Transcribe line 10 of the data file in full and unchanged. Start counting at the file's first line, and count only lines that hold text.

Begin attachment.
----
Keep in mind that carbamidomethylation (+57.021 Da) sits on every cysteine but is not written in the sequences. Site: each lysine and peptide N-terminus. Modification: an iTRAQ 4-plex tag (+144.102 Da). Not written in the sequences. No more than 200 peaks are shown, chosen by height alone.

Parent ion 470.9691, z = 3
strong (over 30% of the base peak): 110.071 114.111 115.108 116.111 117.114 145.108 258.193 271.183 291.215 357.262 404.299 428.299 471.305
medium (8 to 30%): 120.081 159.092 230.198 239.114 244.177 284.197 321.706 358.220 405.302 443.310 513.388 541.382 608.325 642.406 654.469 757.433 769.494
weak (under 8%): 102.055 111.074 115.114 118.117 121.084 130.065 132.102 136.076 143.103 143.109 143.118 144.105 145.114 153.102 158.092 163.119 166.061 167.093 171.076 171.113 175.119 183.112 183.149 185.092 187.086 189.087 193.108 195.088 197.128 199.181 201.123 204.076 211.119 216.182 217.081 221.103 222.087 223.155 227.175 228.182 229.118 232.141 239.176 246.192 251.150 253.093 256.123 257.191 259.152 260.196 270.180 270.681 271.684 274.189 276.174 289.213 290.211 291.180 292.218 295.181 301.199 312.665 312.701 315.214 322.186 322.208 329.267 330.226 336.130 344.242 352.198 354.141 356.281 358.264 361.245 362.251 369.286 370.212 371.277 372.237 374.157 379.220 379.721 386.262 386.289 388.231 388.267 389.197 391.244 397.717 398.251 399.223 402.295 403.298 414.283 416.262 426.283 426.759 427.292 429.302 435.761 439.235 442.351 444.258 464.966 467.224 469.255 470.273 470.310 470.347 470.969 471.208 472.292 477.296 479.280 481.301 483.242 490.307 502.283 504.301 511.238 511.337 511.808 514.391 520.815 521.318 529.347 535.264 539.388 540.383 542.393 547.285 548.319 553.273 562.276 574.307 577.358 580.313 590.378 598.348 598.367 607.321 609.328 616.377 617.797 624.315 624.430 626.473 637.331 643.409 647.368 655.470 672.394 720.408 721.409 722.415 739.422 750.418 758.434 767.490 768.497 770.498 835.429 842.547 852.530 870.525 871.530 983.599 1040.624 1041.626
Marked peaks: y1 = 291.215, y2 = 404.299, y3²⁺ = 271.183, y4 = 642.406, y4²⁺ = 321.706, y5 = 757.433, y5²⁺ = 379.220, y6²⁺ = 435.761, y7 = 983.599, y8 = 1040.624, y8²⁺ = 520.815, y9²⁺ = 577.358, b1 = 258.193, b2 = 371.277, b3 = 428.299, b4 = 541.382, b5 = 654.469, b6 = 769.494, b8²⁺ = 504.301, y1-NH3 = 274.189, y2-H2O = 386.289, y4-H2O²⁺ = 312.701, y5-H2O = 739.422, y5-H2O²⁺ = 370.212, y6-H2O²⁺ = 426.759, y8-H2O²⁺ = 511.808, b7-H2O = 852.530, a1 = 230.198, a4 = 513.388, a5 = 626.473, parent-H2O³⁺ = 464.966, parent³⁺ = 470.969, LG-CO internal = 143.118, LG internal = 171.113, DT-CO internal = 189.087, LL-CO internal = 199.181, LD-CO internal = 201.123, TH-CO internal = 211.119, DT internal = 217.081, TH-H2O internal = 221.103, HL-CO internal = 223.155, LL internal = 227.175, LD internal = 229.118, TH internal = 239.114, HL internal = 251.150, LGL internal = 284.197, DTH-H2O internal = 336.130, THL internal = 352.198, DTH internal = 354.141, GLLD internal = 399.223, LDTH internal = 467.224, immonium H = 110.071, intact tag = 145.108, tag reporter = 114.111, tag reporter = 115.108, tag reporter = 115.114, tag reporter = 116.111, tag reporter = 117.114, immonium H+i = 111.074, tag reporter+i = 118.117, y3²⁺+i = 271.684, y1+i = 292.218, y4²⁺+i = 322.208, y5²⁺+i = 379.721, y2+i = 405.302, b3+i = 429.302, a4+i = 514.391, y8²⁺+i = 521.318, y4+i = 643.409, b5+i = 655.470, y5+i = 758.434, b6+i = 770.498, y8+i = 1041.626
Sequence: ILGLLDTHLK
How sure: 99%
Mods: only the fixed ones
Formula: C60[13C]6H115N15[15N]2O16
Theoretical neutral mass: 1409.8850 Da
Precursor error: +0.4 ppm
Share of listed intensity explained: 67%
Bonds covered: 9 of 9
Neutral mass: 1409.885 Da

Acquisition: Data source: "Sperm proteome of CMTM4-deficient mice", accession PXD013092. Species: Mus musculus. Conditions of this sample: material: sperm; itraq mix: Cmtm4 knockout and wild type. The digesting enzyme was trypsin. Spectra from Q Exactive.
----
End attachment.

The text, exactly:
Formula: C60[13C]6H115N15[15N]2O16